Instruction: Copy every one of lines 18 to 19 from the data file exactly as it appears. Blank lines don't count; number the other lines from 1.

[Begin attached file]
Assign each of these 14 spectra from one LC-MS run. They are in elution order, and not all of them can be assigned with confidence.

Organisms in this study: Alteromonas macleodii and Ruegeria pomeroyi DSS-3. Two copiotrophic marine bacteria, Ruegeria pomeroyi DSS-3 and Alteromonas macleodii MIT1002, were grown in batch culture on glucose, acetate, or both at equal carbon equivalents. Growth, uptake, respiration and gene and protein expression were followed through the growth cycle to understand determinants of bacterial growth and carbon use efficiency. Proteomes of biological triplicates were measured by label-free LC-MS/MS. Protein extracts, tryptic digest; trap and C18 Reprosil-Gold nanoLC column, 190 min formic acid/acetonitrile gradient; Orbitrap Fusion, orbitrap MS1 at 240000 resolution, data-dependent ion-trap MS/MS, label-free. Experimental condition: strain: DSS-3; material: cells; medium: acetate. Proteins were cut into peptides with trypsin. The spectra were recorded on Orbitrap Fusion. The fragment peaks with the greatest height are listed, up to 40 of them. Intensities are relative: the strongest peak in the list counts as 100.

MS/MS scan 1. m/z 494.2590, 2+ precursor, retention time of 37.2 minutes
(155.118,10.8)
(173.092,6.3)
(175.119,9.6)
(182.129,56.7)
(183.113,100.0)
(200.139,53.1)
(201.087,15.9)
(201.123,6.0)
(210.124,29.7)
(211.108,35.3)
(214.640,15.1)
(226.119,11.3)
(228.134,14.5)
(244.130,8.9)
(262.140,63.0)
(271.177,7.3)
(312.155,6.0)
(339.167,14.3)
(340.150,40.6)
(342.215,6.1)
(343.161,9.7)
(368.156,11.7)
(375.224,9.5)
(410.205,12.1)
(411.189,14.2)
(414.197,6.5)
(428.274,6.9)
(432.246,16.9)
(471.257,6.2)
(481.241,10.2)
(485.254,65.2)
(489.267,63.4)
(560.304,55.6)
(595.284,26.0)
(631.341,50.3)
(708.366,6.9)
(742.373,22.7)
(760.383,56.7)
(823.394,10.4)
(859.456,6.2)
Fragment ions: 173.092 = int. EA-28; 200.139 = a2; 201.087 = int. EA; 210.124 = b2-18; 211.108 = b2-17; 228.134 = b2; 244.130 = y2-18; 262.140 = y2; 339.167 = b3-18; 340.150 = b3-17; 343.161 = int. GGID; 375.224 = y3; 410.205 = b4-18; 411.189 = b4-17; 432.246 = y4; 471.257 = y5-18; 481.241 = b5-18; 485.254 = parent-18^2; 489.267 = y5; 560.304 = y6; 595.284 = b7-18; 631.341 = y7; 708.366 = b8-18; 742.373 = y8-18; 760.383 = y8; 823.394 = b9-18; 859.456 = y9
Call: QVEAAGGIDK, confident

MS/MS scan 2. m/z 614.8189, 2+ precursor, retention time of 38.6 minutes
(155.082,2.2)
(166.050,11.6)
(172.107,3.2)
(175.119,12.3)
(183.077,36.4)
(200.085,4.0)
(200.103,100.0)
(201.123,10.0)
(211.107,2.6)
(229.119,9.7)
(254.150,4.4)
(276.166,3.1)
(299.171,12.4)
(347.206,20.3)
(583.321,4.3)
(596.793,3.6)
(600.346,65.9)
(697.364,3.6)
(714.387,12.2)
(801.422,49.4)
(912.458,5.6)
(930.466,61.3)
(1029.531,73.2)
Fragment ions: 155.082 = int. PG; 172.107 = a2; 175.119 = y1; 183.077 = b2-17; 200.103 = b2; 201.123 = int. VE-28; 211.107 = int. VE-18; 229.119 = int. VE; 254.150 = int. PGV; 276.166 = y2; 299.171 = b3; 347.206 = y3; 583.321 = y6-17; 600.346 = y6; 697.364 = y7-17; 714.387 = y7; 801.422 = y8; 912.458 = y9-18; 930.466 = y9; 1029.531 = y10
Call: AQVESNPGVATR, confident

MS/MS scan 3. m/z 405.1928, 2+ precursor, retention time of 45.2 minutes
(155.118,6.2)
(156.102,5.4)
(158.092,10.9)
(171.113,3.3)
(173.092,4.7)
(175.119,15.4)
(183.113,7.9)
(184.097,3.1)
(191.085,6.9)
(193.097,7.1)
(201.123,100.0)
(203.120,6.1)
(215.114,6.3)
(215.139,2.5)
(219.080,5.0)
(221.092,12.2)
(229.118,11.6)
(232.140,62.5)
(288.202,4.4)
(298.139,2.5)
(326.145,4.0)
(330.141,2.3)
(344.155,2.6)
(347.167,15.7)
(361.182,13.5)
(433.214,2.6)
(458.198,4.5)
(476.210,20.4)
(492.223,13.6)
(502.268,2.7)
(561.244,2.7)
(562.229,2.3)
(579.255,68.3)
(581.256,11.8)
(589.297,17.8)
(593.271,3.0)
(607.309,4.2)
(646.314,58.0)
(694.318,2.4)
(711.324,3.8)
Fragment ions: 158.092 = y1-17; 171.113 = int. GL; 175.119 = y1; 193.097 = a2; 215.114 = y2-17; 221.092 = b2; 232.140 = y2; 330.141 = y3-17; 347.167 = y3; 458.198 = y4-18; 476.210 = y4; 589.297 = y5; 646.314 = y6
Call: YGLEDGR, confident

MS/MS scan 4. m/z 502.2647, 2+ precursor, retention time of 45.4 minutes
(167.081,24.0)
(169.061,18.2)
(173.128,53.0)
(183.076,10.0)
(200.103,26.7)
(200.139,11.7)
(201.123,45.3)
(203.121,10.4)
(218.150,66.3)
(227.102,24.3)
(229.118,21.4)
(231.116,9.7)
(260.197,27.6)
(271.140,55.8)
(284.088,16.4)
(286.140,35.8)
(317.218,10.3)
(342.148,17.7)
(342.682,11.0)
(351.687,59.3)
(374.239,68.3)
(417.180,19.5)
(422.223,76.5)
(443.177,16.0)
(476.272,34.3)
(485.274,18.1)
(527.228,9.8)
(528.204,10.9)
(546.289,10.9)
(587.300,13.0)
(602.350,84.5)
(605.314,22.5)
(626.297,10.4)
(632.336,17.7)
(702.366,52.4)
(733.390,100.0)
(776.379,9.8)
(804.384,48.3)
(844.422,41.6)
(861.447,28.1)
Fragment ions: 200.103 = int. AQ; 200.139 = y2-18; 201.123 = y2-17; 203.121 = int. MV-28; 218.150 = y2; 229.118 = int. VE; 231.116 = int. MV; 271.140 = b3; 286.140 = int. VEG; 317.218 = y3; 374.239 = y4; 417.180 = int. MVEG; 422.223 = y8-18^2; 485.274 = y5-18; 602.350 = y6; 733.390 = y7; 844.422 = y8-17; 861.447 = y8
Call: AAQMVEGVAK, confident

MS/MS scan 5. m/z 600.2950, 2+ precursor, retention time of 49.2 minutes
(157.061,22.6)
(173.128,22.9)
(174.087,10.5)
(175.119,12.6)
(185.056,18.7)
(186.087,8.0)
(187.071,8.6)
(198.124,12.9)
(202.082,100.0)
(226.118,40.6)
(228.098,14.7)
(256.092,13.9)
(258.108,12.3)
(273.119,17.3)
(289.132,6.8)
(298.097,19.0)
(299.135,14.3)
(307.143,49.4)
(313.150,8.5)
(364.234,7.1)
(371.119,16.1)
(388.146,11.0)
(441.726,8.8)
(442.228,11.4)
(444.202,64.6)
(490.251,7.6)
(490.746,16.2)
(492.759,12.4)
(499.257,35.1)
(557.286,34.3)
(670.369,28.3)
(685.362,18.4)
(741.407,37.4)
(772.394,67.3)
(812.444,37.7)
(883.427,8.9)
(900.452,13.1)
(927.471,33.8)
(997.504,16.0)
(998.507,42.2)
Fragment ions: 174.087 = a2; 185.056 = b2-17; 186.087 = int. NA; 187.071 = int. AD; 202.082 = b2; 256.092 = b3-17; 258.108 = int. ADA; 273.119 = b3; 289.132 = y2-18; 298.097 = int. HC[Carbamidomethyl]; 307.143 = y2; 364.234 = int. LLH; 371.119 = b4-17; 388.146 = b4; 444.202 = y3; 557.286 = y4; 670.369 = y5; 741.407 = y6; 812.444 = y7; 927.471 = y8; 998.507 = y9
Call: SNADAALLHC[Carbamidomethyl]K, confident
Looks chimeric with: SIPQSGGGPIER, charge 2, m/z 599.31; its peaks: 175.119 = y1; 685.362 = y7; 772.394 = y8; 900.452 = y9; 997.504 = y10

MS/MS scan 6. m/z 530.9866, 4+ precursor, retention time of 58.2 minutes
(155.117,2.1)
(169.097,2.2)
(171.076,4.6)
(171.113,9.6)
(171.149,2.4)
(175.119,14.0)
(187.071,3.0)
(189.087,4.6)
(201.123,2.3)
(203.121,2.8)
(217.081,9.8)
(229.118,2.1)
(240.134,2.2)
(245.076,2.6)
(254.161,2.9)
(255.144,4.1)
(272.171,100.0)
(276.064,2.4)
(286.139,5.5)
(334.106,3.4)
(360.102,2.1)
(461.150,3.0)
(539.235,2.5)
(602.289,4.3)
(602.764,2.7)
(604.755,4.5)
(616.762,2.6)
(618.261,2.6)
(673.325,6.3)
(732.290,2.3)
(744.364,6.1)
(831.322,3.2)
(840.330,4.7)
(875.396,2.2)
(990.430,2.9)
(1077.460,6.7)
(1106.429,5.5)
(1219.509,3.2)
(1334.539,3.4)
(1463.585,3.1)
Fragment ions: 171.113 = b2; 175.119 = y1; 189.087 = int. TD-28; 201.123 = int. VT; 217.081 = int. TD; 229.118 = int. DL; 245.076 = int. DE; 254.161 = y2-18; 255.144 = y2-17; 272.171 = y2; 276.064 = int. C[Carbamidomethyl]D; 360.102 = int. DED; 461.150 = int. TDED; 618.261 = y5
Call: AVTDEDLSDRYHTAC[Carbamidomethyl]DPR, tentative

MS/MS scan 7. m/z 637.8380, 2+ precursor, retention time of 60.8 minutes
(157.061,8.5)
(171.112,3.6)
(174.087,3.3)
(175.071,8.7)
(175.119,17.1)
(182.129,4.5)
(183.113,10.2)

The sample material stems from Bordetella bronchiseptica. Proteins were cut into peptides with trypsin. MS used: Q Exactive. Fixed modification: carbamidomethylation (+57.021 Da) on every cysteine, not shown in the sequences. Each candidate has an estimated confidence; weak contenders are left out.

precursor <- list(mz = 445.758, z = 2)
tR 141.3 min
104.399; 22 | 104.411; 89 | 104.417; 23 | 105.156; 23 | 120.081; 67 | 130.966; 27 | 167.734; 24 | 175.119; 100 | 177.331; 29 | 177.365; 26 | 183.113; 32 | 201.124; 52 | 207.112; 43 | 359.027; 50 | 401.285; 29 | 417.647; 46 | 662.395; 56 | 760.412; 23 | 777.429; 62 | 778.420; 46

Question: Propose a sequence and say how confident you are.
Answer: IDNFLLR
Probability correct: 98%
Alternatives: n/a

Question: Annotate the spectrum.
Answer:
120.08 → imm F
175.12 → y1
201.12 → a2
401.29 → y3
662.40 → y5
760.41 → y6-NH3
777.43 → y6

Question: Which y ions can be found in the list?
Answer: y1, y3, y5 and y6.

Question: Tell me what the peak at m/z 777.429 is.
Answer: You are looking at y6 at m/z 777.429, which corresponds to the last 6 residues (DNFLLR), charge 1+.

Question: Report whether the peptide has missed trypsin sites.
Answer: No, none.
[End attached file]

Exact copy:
(262.140,63.0)
(271.177,7.3)